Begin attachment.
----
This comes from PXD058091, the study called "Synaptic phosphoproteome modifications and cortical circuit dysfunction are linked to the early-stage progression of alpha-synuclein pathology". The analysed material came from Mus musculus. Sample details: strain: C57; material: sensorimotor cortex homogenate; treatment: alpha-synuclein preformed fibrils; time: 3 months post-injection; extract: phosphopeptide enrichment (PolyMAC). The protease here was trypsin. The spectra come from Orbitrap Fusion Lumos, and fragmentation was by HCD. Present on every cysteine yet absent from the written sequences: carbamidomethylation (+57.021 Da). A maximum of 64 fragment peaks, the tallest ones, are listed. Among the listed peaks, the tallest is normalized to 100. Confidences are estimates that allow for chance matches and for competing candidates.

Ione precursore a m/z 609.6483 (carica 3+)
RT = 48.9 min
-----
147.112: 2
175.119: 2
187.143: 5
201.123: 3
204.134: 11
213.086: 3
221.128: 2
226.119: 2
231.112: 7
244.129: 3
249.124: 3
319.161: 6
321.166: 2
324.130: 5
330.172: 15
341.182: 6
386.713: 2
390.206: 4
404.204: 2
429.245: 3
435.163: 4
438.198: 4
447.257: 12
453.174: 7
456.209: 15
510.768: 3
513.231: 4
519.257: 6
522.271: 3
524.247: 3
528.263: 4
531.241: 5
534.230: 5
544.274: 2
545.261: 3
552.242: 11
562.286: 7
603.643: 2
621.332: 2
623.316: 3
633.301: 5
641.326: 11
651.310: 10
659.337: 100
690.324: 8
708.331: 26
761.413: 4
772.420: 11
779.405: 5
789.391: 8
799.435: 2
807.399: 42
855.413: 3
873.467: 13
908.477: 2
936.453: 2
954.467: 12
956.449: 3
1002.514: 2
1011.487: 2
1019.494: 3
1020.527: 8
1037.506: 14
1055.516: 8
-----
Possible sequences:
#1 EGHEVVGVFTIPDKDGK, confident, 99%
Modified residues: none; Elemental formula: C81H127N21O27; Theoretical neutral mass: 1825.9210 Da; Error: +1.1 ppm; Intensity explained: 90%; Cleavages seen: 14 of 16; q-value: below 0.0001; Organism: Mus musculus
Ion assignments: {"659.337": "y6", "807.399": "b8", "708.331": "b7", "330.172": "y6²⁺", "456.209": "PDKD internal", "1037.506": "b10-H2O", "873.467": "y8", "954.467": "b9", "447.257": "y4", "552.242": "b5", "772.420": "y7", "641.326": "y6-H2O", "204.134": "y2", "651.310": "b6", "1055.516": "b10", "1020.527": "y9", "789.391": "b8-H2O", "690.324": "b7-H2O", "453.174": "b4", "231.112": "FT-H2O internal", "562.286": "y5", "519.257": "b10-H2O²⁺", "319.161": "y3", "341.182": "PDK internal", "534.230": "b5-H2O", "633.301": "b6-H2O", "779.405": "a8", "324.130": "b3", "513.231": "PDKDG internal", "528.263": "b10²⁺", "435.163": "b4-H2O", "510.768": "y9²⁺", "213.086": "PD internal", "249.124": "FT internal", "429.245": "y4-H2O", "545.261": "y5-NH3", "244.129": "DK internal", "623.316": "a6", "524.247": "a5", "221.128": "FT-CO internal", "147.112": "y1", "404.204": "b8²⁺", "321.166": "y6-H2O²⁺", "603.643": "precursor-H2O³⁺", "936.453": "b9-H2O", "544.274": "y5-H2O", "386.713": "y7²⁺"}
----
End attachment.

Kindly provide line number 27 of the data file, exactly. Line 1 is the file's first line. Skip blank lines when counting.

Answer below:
447.257: 12